Although earlier in the week Obama suggested a decision to remove Cuba from the list was imminent, he didn't say Saturday whether he would move ahead with that step. The U.S. State Department recently concluded a review recommending Cuba be taken off the list, fueling speculation that Obama would use the occasion of the summit to announce the move.
Removal from the terror list is a top priority for Castro because it would not only purge a stain on Cuba's pride, but also ease its ability to conduct simple financial transactions.
Earlier, Castro, in a meandering, nearly hour-long speech to the Summit of the Americas, ran through an exhaustive history of perceived Cuban grievances against the U.S. dating back more than a century - a vivid display of how raw passions remain over American attempts to undermine Cuba's government.
Then, in an abrupt about face, he apologized for letting his emotions get the best of him. He said many U.S. presidents were at fault for that troubled history - but that Obama isn't one of them.
"I have told President Obama that I get very emotional talking about the revolution," Castro said through a translator, noting that Obama wasn't even born when the U.S. began sanctioning the island nation. "I apologize to him because President Obama had no responsibility for this."
In a remarkable vote of confidence from a Cuban leader, Castro added: "In my opinion, President Obama is an honest man."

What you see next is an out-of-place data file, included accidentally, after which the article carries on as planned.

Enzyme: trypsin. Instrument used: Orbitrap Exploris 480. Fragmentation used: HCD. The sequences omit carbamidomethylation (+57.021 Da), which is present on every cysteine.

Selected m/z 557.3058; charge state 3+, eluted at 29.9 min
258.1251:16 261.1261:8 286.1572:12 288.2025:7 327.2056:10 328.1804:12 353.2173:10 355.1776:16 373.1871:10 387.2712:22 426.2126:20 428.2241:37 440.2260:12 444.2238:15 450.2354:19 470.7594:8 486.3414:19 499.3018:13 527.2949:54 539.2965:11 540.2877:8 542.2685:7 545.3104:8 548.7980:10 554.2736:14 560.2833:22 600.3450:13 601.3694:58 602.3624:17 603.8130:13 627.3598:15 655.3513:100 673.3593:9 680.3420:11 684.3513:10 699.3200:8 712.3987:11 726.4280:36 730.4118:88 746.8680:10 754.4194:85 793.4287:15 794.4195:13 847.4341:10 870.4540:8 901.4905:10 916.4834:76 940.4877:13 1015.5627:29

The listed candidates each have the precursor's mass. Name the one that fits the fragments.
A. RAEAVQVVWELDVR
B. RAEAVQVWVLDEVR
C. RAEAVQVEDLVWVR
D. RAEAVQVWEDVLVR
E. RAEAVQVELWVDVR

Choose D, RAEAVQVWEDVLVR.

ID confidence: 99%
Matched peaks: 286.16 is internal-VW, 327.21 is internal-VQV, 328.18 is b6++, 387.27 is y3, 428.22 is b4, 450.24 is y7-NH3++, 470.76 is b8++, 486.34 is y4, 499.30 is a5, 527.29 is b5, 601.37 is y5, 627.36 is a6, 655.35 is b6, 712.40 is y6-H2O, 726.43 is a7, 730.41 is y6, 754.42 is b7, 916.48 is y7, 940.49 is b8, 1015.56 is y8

Speaking just before Castro, Obama acknowledged that deep differences between their countries would persist. Yet he said he was uninterested in getting bogged down in ideology, instead casting the thaw in relations as an opening to create "more opportunities and resources for the Cuban people."
"The United States will not be imprisoned by the past," President Barack Obama said. "We're looking to the future."
Raising the stakes even higher for the two leaders was mounting speculation that Obama would use the occasion of the summit taking place in Panama to announce his decision to remove Cuba from the U.S. list of state sponsors of terrorism, a gesture that for Cuba holds both practical and symbolic value.
The U.S. long ago stopped accusing Cuba of conducting terrorism, and Obama has signaled that he's ready to take Cuba off the list. On Thursday, he suggested an announcement was imminent when he revealed that the State Department had completed its lengthy review of the designation.
Obama arrived at the summit Saturday morning for a day of marathon meetings with leaders from across the Western Hemisphere, gathered around a massive oval table with two birds of peace in the middle. He was also to take questions from reporters before returning to Washington.
A successful relaunch of U.S.-Cuba relations would form a cornerstone of Obama's foreign policy legacy. But it's an endeavor he can't undertake alone: Only Congress can fully lift the onerous U.S. sanctions regime on Cuba, and there are deep pockets of opposition in the U.S. to taking that step.